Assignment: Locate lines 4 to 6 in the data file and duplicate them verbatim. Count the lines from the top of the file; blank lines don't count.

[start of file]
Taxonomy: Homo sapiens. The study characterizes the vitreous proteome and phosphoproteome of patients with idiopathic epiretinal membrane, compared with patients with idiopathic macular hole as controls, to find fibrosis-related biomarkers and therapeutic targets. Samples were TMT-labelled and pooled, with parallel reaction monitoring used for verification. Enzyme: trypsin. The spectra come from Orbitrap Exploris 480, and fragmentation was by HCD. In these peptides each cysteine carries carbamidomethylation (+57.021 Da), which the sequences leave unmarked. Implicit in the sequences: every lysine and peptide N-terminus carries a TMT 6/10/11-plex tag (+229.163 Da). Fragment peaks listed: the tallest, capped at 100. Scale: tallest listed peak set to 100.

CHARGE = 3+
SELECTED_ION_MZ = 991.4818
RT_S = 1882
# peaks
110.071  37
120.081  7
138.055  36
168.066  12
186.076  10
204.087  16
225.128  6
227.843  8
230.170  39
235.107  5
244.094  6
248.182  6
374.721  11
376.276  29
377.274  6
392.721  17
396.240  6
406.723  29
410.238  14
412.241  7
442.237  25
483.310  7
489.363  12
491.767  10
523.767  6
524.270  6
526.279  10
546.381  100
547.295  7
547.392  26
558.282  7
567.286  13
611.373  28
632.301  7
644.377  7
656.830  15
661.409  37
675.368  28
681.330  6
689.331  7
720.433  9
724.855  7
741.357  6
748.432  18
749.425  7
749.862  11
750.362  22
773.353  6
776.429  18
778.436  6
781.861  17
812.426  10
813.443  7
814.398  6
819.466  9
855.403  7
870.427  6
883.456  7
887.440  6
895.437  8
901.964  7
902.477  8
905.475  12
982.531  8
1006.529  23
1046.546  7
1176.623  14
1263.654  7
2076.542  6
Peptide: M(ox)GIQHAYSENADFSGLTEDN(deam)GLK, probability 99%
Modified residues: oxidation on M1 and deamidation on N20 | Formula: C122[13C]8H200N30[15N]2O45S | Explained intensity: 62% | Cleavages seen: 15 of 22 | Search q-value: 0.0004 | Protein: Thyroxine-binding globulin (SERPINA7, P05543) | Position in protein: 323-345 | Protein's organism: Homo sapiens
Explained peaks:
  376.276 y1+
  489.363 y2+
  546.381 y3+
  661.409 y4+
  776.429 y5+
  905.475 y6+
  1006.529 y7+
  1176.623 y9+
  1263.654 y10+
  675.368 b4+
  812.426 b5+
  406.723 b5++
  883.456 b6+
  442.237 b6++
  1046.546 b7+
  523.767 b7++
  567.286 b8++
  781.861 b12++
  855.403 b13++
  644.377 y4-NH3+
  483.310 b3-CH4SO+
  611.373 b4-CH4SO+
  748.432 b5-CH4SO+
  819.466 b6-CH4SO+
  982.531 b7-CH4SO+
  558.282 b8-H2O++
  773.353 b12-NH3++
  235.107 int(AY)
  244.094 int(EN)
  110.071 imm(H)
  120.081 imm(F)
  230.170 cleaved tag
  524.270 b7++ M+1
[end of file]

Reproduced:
RT_S = 1882
# peaks
110.071  37